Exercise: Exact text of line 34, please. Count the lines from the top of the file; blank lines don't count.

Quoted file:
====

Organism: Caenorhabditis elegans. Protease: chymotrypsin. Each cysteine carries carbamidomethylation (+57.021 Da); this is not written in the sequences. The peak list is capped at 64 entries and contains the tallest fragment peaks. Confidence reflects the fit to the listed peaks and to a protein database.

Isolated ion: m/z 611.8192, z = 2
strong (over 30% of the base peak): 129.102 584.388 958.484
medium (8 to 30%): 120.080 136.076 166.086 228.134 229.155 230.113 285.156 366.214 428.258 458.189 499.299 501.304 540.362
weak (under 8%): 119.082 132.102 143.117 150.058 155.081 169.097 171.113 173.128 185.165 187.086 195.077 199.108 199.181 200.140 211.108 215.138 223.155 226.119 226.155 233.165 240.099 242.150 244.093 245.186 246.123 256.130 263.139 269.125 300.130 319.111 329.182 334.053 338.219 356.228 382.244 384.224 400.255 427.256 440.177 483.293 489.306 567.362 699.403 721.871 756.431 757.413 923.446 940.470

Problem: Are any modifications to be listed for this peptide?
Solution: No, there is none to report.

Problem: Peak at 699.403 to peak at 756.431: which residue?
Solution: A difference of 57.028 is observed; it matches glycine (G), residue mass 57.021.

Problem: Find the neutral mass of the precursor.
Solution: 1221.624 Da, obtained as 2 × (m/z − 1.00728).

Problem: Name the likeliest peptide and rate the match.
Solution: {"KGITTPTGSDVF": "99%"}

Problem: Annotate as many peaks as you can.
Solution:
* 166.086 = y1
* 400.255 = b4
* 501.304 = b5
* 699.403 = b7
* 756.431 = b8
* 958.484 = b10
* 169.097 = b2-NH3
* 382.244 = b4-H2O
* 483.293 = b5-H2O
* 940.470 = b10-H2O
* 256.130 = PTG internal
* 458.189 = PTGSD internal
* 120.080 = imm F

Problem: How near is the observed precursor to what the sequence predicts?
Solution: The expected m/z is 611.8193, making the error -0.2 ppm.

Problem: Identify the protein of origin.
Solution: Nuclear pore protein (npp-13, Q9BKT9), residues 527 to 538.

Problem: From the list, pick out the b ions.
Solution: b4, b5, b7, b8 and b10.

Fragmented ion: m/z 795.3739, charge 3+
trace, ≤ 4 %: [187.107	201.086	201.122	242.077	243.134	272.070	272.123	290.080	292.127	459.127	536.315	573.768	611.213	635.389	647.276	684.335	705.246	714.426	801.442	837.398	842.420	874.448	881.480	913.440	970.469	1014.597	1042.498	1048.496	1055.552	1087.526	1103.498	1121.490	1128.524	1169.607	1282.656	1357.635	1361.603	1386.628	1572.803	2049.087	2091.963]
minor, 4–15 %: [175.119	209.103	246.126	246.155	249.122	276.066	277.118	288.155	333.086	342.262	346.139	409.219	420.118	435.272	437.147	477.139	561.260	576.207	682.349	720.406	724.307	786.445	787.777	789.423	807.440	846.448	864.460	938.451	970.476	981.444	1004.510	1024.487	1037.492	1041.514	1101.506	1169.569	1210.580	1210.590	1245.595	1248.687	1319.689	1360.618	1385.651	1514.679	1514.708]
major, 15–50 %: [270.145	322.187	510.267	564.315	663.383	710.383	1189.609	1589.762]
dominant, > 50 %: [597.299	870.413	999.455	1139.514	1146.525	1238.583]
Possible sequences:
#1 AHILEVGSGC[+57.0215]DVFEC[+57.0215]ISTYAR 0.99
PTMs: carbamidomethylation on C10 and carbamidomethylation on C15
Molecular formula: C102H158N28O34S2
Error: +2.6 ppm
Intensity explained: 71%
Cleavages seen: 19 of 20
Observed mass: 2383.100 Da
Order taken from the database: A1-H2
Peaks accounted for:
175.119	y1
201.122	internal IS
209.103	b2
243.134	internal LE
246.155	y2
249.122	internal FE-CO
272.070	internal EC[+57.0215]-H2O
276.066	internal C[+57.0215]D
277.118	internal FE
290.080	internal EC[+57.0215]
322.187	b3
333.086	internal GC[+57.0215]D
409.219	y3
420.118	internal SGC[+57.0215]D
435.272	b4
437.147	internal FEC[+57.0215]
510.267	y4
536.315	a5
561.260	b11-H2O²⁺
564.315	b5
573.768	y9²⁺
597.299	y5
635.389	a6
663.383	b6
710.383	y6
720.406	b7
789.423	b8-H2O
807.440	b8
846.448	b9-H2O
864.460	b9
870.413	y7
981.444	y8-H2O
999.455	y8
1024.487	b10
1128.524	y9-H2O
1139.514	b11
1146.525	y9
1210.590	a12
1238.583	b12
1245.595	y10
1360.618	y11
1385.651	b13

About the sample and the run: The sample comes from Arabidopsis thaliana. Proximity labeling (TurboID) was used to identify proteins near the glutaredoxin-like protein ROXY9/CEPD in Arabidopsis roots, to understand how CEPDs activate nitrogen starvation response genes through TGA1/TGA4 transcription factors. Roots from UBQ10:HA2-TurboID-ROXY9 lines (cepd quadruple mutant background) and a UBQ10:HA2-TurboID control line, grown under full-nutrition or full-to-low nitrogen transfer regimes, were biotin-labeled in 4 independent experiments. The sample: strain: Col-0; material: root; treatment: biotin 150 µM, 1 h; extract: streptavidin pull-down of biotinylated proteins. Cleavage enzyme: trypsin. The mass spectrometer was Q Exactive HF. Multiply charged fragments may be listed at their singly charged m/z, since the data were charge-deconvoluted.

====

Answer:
Solution: b4, b5, b7, b8 and b10.